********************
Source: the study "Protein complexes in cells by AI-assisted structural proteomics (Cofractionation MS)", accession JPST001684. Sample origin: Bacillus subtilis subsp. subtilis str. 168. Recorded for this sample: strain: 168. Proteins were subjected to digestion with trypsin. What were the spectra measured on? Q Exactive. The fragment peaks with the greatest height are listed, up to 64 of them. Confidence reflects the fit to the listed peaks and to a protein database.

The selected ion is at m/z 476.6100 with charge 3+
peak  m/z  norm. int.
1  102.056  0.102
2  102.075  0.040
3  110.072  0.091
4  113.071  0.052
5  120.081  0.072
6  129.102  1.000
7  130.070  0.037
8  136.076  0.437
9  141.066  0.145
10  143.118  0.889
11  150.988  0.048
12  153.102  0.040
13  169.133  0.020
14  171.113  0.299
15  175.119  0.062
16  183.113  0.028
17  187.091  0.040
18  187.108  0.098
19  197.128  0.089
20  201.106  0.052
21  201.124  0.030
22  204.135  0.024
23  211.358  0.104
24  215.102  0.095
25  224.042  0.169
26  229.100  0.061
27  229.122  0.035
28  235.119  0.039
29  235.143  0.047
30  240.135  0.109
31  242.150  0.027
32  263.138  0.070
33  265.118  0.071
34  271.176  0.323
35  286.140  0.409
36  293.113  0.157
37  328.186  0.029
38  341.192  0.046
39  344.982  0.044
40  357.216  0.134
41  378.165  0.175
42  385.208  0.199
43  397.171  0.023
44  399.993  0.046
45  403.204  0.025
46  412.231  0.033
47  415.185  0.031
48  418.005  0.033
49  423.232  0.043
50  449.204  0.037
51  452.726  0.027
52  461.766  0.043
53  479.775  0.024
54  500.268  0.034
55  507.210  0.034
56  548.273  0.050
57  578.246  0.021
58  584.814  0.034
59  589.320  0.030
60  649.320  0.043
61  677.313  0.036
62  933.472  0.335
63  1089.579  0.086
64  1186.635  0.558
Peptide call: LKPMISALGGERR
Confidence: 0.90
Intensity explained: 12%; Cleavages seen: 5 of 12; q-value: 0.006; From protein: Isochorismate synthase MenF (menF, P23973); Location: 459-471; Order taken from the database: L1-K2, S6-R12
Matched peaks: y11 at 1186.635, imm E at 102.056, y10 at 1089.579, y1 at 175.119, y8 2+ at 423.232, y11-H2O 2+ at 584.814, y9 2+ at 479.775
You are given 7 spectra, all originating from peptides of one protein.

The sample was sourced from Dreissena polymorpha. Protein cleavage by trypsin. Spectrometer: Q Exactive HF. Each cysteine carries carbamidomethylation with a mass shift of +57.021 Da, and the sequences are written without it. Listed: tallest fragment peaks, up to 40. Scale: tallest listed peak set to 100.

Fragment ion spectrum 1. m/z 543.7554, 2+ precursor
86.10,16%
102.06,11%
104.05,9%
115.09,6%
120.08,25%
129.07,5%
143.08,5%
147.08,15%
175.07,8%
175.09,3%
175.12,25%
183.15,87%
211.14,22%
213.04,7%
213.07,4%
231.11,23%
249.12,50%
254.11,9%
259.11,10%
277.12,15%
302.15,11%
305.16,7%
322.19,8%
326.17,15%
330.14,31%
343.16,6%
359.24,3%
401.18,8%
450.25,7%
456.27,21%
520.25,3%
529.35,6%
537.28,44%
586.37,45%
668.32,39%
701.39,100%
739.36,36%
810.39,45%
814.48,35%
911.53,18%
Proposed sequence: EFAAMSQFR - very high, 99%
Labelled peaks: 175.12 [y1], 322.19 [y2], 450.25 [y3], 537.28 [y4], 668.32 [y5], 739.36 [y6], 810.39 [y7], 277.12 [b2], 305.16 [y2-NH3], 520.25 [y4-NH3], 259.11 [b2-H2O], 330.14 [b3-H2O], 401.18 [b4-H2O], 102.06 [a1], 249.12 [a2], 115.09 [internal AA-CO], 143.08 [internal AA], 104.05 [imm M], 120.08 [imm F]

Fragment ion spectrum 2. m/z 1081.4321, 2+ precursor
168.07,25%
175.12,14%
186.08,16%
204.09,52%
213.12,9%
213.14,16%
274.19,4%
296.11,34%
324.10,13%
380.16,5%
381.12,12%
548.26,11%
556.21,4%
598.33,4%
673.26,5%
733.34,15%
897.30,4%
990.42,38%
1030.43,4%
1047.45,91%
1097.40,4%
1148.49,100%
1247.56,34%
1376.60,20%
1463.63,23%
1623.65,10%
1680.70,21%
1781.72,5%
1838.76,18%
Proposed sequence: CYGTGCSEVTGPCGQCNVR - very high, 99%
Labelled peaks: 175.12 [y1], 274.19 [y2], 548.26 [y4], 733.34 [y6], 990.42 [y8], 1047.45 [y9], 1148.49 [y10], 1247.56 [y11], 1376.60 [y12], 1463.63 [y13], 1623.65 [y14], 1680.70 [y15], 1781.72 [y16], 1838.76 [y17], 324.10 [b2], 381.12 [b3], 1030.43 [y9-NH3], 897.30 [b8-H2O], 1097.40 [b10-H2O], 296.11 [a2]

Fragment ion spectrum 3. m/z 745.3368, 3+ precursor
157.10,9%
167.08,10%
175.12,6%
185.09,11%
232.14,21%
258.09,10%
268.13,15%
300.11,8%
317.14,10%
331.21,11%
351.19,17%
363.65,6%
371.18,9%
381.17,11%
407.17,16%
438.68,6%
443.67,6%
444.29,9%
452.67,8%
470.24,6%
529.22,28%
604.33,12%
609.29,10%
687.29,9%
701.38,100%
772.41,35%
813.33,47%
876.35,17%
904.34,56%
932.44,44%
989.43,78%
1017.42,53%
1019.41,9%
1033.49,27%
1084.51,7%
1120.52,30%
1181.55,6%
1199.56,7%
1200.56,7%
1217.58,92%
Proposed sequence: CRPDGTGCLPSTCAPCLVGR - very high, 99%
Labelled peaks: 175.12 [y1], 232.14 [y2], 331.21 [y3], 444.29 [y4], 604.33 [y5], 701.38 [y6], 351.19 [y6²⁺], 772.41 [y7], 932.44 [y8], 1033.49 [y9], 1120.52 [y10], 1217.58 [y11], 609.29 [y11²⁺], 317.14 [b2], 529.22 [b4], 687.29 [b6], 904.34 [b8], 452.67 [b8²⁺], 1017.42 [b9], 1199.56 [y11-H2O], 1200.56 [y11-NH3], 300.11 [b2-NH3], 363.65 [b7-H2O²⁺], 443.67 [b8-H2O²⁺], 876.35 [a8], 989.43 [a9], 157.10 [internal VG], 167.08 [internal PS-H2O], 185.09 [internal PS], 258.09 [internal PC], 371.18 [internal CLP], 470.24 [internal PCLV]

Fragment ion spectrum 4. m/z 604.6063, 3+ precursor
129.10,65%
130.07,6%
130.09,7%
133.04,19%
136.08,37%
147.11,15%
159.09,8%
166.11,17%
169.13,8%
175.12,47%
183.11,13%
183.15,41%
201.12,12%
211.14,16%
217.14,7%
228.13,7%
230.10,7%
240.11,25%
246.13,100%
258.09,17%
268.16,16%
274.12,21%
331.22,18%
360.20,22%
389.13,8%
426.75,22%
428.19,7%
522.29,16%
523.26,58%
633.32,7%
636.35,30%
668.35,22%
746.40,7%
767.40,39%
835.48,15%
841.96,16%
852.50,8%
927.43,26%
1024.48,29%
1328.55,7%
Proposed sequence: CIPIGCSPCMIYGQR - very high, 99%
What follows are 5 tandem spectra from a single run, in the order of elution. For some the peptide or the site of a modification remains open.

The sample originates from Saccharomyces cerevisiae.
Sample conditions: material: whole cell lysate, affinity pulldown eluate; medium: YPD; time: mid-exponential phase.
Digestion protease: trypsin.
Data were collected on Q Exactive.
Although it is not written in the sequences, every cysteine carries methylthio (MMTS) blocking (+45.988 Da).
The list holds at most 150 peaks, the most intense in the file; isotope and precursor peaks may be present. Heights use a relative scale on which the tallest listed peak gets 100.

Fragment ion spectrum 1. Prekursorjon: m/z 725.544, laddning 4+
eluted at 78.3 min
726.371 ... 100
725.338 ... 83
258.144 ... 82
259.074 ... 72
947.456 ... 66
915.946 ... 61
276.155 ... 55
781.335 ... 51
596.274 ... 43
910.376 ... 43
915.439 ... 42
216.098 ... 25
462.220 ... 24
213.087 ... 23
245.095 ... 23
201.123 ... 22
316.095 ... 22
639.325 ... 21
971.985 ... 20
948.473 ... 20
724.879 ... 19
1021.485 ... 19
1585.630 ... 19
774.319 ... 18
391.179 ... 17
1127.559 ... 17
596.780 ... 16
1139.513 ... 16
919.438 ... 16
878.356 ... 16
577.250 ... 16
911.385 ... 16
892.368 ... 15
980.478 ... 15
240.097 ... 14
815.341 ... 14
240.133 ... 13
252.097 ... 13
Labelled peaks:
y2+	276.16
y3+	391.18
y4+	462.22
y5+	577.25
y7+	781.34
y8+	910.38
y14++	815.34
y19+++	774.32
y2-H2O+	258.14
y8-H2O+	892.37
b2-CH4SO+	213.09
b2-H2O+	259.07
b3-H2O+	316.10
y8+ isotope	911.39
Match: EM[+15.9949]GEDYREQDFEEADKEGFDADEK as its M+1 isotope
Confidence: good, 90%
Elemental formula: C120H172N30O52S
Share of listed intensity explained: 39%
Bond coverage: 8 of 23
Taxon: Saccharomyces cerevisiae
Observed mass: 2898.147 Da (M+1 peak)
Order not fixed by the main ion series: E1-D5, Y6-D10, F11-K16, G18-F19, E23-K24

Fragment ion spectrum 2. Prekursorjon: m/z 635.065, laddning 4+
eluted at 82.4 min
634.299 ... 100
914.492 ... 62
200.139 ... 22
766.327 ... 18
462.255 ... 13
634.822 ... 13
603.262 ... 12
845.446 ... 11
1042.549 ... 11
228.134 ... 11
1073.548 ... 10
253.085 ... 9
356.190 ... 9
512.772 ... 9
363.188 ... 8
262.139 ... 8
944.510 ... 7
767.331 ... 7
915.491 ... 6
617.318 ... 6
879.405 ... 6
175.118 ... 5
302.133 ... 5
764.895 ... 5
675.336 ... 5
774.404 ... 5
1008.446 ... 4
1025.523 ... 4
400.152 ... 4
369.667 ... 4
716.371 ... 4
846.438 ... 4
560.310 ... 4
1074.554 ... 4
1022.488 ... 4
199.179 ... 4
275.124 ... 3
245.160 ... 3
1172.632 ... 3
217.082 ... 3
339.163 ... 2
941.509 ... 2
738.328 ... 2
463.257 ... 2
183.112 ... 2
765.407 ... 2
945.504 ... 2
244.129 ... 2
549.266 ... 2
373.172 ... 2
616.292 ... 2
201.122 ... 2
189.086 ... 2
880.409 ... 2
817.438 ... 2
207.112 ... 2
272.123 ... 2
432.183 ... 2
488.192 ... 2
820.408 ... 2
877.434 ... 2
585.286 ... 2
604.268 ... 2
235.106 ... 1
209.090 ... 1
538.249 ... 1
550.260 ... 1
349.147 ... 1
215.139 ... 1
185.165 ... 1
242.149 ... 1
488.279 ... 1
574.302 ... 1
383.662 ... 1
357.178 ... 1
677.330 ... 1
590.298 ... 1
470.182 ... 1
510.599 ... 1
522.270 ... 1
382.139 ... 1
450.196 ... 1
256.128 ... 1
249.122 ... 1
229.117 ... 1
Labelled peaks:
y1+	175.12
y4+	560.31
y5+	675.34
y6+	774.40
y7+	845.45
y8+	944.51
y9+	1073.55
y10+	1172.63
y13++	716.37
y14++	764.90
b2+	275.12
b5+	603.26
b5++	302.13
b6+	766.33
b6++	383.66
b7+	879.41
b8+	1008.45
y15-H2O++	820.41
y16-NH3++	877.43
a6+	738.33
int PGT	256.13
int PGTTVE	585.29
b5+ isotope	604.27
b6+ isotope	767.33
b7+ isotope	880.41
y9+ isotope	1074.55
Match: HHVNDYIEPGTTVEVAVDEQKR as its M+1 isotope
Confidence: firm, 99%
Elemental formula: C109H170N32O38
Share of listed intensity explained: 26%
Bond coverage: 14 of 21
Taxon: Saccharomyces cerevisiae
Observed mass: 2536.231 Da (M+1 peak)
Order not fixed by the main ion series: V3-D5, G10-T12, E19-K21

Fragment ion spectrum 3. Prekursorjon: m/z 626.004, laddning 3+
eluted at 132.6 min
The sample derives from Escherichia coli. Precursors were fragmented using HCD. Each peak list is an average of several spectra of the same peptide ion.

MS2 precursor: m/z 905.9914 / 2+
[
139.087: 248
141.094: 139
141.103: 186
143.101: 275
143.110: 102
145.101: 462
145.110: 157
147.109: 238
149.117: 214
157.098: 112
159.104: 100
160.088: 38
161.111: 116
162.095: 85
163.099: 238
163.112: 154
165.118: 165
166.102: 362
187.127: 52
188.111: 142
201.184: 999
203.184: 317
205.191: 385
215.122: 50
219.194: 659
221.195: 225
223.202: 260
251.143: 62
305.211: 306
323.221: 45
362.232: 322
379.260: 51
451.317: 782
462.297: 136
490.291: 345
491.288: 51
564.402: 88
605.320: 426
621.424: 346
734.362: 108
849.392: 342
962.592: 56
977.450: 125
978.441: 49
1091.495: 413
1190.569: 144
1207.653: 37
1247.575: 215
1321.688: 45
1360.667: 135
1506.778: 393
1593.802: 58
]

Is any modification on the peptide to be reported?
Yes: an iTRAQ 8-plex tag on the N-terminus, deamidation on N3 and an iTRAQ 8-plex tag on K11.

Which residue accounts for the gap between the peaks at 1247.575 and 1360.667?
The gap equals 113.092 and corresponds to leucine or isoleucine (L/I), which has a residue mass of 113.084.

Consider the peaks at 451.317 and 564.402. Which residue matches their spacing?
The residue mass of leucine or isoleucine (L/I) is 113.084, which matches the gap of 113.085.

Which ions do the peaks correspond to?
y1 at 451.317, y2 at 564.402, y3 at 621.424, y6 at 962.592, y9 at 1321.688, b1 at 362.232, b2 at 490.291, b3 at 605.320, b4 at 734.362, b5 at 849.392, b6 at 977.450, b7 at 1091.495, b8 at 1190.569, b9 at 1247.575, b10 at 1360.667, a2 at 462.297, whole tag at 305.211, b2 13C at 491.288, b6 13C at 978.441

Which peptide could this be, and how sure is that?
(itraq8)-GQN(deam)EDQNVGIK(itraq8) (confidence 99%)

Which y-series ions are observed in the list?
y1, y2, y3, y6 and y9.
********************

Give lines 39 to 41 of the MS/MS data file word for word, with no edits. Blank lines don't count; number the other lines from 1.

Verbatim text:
36  293.113  0.157
37  328.186  0.029
38  341.192  0.046